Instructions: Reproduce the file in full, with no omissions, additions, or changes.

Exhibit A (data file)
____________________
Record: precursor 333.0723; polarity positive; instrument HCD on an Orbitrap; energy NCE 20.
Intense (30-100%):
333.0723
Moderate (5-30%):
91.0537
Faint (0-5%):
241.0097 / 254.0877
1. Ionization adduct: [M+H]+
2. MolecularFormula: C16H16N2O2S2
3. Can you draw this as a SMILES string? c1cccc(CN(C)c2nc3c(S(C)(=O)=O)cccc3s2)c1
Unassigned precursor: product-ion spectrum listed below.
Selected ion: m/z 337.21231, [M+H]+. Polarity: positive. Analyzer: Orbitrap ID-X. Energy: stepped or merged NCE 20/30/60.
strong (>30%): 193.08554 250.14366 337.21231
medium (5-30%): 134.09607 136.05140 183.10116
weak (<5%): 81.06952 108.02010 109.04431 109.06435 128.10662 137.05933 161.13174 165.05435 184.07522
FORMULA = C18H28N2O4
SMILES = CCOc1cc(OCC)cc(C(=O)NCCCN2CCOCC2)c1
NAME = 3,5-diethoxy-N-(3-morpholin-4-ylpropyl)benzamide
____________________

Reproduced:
Record: precursor 333.0723; polarity positive; instrument HCD on an Orbitrap; energy NCE 20.
Intense (30-100%):
333.0723
Moderate (5-30%):
91.0537
Faint (0-5%):
241.0097 / 254.0877
1. Ionization adduct: [M+H]+
2. MolecularFormula: C16H16N2O2S2
3. Can you draw this as a SMILES string? c1cccc(CN(C)c2nc3c(S(C)(=O)=O)cccc3s2)c1
Unassigned precursor: product-ion spectrum listed below.
Selected ion: m/z 337.21231, [M+H]+. Polarity: positive. Analyzer: Orbitrap ID-X. Energy: stepped or merged NCE 20/30/60.
strong (>30%): 193.08554 250.14366 337.21231
medium (5-30%): 134.09607 136.05140 183.10116
weak (<5%): 81.06952 108.02010 109.04431 109.06435 128.10662 137.05933 161.13174 165.05435 184.07522
FORMULA = C18H28N2O4
SMILES = CCOc1cc(OCC)cc(C(=O)NCCCN2CCOCC2)c1
NAME = 3,5-diethoxy-N-(3-morpholin-4-ylpropyl)benzamide